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Focal Point: Research, Policy, and Practice in Children’s Mental Health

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Publication Date

Summer 2008


Low-income mothers -- Mental health --Treatment -- Attitudes, Low income mothers -- Social conditions, Low income mothers -- Health and hygiene


Although mothers who are economically disadvantaged have high rates of emotional distress, the rate of their use of mental health services is relatively low. What accounts for this underutilization of care? Although there is evidence that insurance coverage and access to care account for some of this disparity, barriers to mental health services reach beyond basic access issues. When considering why some choose to seek mental health care while others do not, it is important to consider treatment acceptability among low-income mothers.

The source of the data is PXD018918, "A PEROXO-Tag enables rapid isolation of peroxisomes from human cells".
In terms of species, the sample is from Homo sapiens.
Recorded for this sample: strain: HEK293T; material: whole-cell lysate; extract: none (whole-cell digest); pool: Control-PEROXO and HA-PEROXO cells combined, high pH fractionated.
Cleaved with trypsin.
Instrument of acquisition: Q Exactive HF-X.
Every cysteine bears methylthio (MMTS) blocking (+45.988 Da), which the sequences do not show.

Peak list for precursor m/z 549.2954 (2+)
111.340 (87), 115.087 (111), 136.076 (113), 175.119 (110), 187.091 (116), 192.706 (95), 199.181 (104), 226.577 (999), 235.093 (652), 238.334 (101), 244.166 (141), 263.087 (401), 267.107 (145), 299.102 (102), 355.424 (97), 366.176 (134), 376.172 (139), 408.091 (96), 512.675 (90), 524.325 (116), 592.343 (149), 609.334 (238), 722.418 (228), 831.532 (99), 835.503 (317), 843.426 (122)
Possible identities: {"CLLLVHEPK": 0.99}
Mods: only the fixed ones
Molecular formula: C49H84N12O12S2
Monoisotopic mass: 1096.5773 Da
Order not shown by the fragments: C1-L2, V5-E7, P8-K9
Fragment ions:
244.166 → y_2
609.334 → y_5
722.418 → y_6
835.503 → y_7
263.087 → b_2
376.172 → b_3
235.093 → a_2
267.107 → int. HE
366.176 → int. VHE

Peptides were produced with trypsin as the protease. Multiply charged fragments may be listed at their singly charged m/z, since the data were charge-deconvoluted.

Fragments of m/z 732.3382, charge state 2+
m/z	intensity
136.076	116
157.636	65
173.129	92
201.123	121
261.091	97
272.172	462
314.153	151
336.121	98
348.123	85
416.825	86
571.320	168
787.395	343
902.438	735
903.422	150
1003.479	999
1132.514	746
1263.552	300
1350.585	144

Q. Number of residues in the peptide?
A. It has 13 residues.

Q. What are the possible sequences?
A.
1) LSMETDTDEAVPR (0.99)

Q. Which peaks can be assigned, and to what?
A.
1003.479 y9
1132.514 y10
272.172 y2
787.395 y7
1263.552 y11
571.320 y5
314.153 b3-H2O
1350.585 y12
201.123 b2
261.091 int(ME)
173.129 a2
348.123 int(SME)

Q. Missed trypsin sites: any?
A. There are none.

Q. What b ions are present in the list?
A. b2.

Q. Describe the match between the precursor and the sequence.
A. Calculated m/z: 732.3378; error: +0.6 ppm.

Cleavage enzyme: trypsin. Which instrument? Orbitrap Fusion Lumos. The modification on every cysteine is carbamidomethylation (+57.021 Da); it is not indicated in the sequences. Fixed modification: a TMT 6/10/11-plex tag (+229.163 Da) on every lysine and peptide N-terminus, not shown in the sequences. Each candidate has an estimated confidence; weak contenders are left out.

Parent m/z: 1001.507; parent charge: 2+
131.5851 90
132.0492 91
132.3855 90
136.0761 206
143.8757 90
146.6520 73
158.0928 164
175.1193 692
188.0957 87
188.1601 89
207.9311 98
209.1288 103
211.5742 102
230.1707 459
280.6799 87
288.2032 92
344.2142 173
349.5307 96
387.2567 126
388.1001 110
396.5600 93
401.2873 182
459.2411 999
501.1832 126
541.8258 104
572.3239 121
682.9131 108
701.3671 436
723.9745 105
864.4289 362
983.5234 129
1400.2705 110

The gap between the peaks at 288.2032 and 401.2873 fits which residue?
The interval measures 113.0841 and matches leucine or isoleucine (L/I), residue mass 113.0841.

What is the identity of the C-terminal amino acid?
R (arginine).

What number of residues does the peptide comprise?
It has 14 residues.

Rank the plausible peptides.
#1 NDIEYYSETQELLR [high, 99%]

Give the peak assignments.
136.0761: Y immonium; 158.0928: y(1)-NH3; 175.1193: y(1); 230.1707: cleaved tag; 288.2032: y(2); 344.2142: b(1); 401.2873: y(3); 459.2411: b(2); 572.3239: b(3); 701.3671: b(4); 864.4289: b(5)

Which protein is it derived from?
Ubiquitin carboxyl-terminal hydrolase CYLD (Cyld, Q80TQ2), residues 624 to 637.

Treatment acceptability is the extent to which recipients of care perceive that care as “reasonable, justified, fair, and palatable” In other words, it is not enough to make care accessible; it also has to be acceptable, or relevant to the consumer. And the more consumers view treatment as relevant or important, the more likely they are to work to overcome other barriers to seek mental health care. After all, mothers are more likely to overcome obstacles in order to get the care needed for their children than they are to get care for themselves. Therefore, other factors must play a role in order to explain why low-income mothers do not get care for their own mental health.


Originally appeared in Focal Point: Research, Policy, and Practice in Children’s Mental Health, Summer 2008, vol. 22, no. 2, pages 17-19.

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